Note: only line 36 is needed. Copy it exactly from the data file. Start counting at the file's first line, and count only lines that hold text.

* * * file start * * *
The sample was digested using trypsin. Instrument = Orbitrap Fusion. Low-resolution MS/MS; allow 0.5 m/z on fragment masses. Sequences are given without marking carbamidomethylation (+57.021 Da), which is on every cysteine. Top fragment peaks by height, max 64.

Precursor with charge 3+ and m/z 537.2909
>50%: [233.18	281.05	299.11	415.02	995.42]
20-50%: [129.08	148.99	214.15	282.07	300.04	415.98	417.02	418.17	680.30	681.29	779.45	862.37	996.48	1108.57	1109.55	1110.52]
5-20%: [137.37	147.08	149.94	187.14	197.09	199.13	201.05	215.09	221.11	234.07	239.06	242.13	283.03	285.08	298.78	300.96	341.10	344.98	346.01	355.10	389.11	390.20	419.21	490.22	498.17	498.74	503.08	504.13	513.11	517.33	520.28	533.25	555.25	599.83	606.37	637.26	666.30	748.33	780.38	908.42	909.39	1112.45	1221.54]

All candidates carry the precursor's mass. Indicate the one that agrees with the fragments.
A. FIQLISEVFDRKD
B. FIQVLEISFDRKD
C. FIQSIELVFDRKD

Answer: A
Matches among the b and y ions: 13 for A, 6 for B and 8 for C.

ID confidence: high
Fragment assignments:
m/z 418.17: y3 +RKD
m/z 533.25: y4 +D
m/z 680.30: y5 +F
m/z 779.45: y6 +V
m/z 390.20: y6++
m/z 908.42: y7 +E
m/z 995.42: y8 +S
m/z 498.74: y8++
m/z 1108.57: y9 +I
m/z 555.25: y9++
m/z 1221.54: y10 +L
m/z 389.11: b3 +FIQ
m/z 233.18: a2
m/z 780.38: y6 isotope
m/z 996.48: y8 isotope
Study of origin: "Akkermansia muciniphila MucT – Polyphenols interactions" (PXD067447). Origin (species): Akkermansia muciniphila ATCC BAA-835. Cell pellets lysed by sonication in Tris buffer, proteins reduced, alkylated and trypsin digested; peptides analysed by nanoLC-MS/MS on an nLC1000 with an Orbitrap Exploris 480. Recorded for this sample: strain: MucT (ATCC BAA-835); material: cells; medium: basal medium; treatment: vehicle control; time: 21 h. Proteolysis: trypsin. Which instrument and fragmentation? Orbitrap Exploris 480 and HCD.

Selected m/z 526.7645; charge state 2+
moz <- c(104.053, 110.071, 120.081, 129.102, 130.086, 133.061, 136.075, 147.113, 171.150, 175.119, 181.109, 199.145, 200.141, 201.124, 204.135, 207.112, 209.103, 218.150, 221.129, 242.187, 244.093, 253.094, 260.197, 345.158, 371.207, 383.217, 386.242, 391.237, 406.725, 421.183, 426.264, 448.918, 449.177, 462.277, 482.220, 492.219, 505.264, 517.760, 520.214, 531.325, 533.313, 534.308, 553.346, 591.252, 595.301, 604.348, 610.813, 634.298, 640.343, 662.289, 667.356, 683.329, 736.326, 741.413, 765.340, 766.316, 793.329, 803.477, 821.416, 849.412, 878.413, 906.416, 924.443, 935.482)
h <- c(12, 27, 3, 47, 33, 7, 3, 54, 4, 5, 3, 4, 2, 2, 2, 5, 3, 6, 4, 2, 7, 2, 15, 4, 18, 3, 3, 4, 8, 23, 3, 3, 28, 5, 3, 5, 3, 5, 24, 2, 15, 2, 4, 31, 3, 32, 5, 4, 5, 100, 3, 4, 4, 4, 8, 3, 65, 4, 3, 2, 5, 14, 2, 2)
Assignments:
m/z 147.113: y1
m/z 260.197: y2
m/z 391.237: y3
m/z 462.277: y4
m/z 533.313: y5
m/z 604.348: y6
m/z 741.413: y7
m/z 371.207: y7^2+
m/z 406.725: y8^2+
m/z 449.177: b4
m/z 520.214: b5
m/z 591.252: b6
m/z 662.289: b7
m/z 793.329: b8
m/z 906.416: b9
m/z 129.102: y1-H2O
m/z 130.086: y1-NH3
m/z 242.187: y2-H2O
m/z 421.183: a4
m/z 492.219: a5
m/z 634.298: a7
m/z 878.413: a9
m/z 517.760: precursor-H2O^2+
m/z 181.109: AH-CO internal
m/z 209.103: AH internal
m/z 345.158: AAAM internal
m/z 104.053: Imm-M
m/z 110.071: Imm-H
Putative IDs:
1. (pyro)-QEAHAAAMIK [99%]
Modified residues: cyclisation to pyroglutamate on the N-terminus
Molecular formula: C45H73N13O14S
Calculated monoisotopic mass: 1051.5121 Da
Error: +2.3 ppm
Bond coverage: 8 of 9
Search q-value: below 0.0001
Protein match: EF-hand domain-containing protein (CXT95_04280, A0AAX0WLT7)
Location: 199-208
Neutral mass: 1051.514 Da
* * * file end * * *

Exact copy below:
m/z 391.237: y3